Finding a balance with ethnoarchaeology?

I’m finally attempting to informally put into words some of my musings, misgivings, methods and mistakes around ethnoarchaeology. Clever colleagues of mine have already articulated very well the many pitfalls on the subject of making use of ethnographic data in archaeological research. Here I will try to summarise some of my own thoughts and research around ethnoarchaeology, and make a case for how we might proceed.

During the first year of my PhD, the head of the department was on my review panel. I summarised my plans for experimental and artefact studies on the earliest weapons – wooden spears from Pleistocene sites in Europe, the earliest of which is dated to about 400,000 years ago. Clearly I had done a sub-par job of presenting the scope of my proposed research, and as a result I was advised to make use of ethnography.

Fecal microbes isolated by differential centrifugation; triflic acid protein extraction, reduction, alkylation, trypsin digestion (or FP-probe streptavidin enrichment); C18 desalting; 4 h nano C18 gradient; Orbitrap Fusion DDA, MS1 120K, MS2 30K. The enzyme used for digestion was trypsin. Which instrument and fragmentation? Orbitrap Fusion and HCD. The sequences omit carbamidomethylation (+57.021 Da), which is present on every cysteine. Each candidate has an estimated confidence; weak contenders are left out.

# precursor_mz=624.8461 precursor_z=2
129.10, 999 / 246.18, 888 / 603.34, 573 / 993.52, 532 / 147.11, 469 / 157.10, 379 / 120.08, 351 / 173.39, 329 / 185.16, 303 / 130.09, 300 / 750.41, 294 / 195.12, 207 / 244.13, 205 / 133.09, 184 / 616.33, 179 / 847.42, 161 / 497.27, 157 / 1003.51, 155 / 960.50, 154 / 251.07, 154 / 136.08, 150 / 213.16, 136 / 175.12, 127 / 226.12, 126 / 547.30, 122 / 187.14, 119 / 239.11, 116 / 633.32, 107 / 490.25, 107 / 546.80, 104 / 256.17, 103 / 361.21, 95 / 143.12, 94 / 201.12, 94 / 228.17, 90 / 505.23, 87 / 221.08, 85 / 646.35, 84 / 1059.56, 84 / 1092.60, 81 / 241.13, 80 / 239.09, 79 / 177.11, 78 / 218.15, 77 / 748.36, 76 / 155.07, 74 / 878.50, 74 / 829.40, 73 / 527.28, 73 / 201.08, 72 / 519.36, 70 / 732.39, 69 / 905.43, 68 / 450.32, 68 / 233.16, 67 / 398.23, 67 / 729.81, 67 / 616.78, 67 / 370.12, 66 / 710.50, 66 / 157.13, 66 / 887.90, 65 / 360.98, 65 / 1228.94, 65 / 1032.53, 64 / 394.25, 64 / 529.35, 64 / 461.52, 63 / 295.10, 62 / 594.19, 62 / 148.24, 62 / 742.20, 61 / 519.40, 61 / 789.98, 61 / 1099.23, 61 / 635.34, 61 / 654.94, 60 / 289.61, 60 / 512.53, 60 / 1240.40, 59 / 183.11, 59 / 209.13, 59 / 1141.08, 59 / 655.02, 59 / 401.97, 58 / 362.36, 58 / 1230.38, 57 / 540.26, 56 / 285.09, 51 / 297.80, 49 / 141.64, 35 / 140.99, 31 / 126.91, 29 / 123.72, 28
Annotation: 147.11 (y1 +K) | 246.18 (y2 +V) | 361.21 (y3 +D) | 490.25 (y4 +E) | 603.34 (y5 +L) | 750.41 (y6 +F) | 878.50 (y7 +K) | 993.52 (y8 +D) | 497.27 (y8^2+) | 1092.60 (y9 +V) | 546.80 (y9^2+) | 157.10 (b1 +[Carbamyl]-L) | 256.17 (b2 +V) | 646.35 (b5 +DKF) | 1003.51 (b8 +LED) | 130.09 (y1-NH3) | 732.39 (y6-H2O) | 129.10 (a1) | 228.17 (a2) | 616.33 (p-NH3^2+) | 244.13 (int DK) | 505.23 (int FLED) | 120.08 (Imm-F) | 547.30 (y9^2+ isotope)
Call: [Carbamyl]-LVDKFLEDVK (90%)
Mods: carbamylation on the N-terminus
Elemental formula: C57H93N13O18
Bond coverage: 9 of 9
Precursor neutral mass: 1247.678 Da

The difficulty was that ethnographic analogies had already played a key role in evaluating early weaponry, but the data had been selective. In academic papers, descriptions of hunting strategies by recent ‘hunter-gatherers’ (a problematic term in itself), including Western assessments of their technologies, were frequently racist in nature. For example, some researchers had suggested that certain recent Indigenous groups did not have the cognitive capacity to craft more sophisticated weapons. In other papers, summaries of ethnographic data on spear hunting were missing information, potentially deliberately so in order to support a theory that early hunting technologies and strategies were inferior to later developments.

Seeing these problems, I aimed for a more comprehensive ethnographic literature review which would show the breadth and variety of spear use amongst different societies, and the effectiveness of these tools. Simultaneously, as I suspected that archaeologists and anthropologists often lack requisite ability to properly use spears, I designed experiments involving skilled participants. These included working with javelin athletes, military personnel, and martial arts practitioners as a means of better understanding how early spears may have performed.